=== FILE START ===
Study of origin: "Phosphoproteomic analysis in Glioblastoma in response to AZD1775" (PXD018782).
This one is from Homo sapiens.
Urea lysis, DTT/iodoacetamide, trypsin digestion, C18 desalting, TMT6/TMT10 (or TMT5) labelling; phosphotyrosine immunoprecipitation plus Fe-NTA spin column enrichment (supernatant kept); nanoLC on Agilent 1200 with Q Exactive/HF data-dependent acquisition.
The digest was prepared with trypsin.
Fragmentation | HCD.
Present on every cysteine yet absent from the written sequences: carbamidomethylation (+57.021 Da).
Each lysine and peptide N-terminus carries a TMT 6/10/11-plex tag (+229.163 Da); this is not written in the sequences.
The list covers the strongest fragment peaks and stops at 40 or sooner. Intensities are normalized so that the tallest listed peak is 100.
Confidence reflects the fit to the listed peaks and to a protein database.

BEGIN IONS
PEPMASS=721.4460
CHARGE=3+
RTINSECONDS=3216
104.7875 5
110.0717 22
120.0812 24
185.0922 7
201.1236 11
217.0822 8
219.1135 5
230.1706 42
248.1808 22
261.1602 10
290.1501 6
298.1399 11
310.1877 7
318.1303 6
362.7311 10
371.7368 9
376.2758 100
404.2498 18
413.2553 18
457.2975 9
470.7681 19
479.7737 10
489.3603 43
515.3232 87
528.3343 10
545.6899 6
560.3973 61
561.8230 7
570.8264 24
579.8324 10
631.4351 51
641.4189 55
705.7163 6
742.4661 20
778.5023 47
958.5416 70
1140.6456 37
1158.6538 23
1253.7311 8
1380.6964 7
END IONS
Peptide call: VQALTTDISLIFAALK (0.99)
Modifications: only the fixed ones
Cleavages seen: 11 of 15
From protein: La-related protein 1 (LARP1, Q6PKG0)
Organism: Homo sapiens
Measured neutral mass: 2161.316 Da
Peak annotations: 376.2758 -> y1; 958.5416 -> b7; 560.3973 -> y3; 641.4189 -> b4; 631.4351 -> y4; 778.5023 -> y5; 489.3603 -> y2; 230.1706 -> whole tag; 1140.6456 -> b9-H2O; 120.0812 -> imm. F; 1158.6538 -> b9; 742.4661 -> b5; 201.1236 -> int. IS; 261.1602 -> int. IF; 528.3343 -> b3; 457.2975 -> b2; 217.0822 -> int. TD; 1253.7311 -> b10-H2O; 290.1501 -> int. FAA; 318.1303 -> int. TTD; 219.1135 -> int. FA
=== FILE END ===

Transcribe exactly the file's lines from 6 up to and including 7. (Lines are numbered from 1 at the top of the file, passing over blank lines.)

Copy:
Present on every cysteine yet absent from the written sequences: carbamidomethylation (+57.021 Da).
Each lysine and peptide N-terminus carries a TMT 6/10/11-plex tag (+229.163 Da); this is not written in the sequences.